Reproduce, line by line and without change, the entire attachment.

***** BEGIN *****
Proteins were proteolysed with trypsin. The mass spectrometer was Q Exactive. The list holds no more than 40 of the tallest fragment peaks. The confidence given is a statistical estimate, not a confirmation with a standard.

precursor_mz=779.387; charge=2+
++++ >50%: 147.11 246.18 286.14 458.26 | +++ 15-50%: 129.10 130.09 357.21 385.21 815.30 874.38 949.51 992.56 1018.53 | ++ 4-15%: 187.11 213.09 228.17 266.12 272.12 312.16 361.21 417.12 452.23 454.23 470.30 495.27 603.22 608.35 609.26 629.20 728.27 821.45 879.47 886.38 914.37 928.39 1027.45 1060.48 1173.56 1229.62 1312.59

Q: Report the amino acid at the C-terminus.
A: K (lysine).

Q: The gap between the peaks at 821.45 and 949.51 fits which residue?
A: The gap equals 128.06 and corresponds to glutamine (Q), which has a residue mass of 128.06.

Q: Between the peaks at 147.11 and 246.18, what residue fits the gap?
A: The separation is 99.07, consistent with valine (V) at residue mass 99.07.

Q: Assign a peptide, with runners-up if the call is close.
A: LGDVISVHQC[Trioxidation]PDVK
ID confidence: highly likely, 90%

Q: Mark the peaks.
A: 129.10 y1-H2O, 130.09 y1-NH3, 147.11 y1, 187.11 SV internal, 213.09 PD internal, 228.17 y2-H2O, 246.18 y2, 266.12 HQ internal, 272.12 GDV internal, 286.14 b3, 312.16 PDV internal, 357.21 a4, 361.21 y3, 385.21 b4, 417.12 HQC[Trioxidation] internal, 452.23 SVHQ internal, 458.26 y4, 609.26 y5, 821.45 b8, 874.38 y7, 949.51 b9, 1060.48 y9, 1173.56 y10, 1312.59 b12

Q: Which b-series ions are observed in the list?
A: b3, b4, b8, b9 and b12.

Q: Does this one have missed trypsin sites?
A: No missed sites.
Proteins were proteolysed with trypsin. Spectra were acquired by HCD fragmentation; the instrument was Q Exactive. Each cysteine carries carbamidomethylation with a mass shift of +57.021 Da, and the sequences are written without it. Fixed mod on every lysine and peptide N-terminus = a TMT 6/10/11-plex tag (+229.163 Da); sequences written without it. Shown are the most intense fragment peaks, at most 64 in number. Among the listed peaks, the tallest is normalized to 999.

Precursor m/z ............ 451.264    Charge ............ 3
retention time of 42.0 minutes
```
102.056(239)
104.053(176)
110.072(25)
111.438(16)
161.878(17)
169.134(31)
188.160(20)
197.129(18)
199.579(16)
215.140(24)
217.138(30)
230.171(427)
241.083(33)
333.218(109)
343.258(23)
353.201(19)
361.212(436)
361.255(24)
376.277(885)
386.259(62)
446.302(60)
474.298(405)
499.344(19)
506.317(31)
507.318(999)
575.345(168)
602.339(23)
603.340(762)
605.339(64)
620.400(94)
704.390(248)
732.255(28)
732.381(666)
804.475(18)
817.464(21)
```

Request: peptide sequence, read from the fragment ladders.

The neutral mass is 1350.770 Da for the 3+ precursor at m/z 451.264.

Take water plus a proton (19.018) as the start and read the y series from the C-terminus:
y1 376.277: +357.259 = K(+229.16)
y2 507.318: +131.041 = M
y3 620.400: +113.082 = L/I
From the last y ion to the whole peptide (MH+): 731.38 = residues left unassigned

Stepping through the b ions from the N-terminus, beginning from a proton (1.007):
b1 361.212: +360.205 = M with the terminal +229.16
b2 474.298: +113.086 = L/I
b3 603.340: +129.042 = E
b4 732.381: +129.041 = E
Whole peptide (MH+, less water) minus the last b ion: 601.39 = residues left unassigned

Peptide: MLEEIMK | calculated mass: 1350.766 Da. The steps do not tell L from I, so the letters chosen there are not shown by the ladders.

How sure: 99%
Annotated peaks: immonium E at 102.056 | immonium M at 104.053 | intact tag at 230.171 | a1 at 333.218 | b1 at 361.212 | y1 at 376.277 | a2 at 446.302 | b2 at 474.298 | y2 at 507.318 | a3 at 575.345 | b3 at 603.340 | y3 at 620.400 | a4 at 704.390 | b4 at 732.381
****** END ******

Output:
Proteins were proteolysed with trypsin. The mass spectrometer was Q Exactive. The list holds no more than 40 of the tallest fragment peaks. The confidence given is a statistical estimate, not a confirmation with a standard.

precursor_mz=779.387; charge=2+
++++ >50%: 147.11 246.18 286.14 458.26 | +++ 15-50%: 129.10 130.09 357.21 385.21 815.30 874.38 949.51 992.56 1018.53 | ++ 4-15%: 187.11 213.09 228.17 266.12 272.12 312.16 361.21 417.12 452.23 454.23 470.30 495.27 603.22 608.35 609.26 629.20 728.27 821.45 879.47 886.38 914.37 928.39 1027.45 1060.48 1173.56 1229.62 1312.59

Q: Report the amino acid at the C-terminus.
A: K (lysine).

Q: The gap between the peaks at 821.45 and 949.51 fits which residue?
A: The gap equals 128.06 and corresponds to glutamine (Q), which has a residue mass of 128.06.

Q: Between the peaks at 147.11 and 246.18, what residue fits the gap?
A: The separation is 99.07, consistent with valine (V) at residue mass 99.07.

Q: Assign a peptide, with runners-up if the call is close.
A: LGDVISVHQC[Trioxidation]PDVK
ID confidence: highly likely, 90%

Q: Mark the peaks.
A: 129.10 y1-H2O, 130.09 y1-NH3, 147.11 y1, 187.11 SV internal, 213.09 PD internal, 228.17 y2-H2O, 246.18 y2, 266.12 HQ internal, 272.12 GDV internal, 286.14 b3, 312.16 PDV internal, 357.21 a4, 361.21 y3, 385.21 b4, 417.12 HQC[Trioxidation] internal, 452.23 SVHQ internal, 458.26 y4, 609.26 y5, 821.45 b8, 874.38 y7, 949.51 b9, 1060.48 y9, 1173.56 y10, 1312.59 b12

Q: Which b-series ions are observed in the list?
A: b3, b4, b8, b9 and b12.

Q: Does this one have missed trypsin sites?
A: No missed sites.
Proteins were proteolysed with trypsin. Spectra were acquired by HCD fragmentation; the instrument was Q Exactive. Each cysteine carries carbamidomethylation with a mass shift of +57.021 Da, and the sequences are written without it. Fixed mod on every lysine and peptide N-terminus = a TMT 6/10/11-plex tag (+229.163 Da); sequences written without it. Shown are the most intense fragment peaks, at most 64 in number. Among the listed peaks, the tallest is normalized to 999.

Precursor m/z ............ 451.264    Charge ............ 3
retention time of 42.0 minutes
```
102.056(239)
104.053(176)
110.072(25)
111.438(16)
161.878(17)
169.134(31)
188.160(20)
197.129(18)
199.579(16)
215.140(24)
217.138(30)
230.171(427)
241.083(33)
333.218(109)
343.258(23)
353.201(19)
361.212(436)
361.255(24)
376.277(885)
386.259(62)
446.302(60)
474.298(405)
499.344(19)
506.317(31)
507.318(999)
575.345(168)
602.339(23)
603.340(762)
605.339(64)
620.400(94)
704.390(248)
732.255(28)
732.381(666)
804.475(18)
817.464(21)
```

Request: peptide sequence, read from the fragment ladders.

The neutral mass is 1350.770 Da for the 3+ precursor at m/z 451.264.

Take water plus a proton (19.018) as the start and read the y series from the C-terminus:
y1 376.277: +357.259 = K(+229.16)
y2 507.318: +131.041 = M
y3 620.400: +113.082 = L/I
From the last y ion to the whole peptide (MH+): 731.38 = residues left unassigned

Stepping through the b ions from the N-terminus, beginning from a proton (1.007):
b1 361.212: +360.205 = M with the terminal +229.16
b2 474.298: +113.086 = L/I
b3 603.340: +129.042 = E
b4 732.381: +129.041 = E
Whole peptide (MH+, less water) minus the last b ion: 601.39 = residues left unassigned

Peptide: MLEEIMK | calculated mass: 1350.766 Da. The steps do not tell L from I, so the letters chosen there are not shown by the ladders.

How sure: 99%
Annotated peaks: immonium E at 102.056 | immonium M at 104.053 | intact tag at 230.171 | a1 at 333.218 | b1 at 361.212 | y1 at 376.277 | a2 at 446.302 | b2 at 474.298 | y2 at 507.318 | a3 at 575.345 | b3 at 603.340 | y3 at 620.400 | a4 at 704.390 | b4 at 732.381